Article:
Monday, April 2, 2012

Some Books I Really Like

I'd like to share a couple of woodworking books that I find valuable in my shop. I really enjoy old books on the craft, especially anything pre-1940 or so as hand work was still prevalent at the time. While these books deal mainly with architectural joinery their lessons are applicable to furnishings as well.

Modern Practical Joinery by George Ellis
I purchased this book while on vacation in the UK at a used bookseller and I'm so glad that I did. While I did discover later that this title is available as a softcover reprint I really enjoy owning the hard cover original. The original is also slightly larger which is helpful with the numerous figures. Covering everything from shop practice and tools to doors, sash, trim, casework, and more it is thoughtfully cross-referenced in the text to explanations of techniques used in a section that are referenced either earlier or later in the book. The numerous multi-page plates and technical drawings help the text come to life. While the language is a little more formal than what the modern reader might be used to it is easy enough to understand. This is probably my go to book for door and window work. A companion volume, Modern Practical Carpentry covers heavier aspects of woodworking such as structural framing, masonry support, etc.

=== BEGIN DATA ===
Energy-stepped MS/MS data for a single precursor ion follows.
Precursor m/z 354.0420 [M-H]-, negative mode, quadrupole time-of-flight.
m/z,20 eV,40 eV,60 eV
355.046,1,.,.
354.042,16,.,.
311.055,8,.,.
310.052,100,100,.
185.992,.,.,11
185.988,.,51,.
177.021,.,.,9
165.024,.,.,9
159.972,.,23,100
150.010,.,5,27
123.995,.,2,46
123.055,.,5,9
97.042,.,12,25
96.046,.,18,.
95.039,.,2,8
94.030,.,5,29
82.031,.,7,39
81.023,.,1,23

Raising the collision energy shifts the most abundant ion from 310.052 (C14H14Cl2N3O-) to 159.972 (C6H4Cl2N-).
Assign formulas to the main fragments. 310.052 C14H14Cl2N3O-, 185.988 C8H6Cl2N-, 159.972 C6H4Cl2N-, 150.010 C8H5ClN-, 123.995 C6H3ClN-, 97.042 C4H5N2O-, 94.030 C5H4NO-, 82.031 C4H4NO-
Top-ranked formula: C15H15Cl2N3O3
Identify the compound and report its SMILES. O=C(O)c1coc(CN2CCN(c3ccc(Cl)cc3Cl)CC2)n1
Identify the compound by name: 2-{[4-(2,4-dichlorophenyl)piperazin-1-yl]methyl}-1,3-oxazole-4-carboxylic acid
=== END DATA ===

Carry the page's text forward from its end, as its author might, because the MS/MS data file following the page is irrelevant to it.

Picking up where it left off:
Carpentry and Joinery Illustrated by Paul N. Hasluck
The copy of this book that I have is a nicely done reprint from BT&C Books, the publishing end of Tools for Working Wood. This book covers a combination of the topics that the Joinery and Carpentry volumes mentioned above cover. I think this title makes an excellent companion piece to Modern Practical Joinery, again with numerous drawings. Each book makes slightly different assumptions about what the reader knows about the craft so you can ferret out additional techniques and details from reading the complimentary chapters from both books.

I tend to do a good bit of architectural work so I love both of these volumes and intend to acquire Modern Practical Carpentry in the future as well. While there is a lot of content in both volumes that a modern woodworker will likely never use, anyone interested in old houses, restoration or re-creating original features for homes will find a great deal of amazing content.


  1. .

    I have just found your blog, working my way through it and very good it is, too.

    On the subject of books, allow me to recommend what I think is a unique little book about ‘Welsh Stick Chairs’, by John Brown.

    Not as basic a piece of furniture as they sound, but in reality a Welsh vernacular style of Windsor chair.

    I think that it is still available, though it was out of print for a long while. I won't tie you up with a description, but here’s my take on it….

    All best from wales


  2. Howard,

    Thanks for the feedback on the blog and I'm glad you're enjoying it. Thanks as well for the book recommendation. I've been more and more interested in chairs lately and the Welsh style caught my eye while we were traveling there last fall.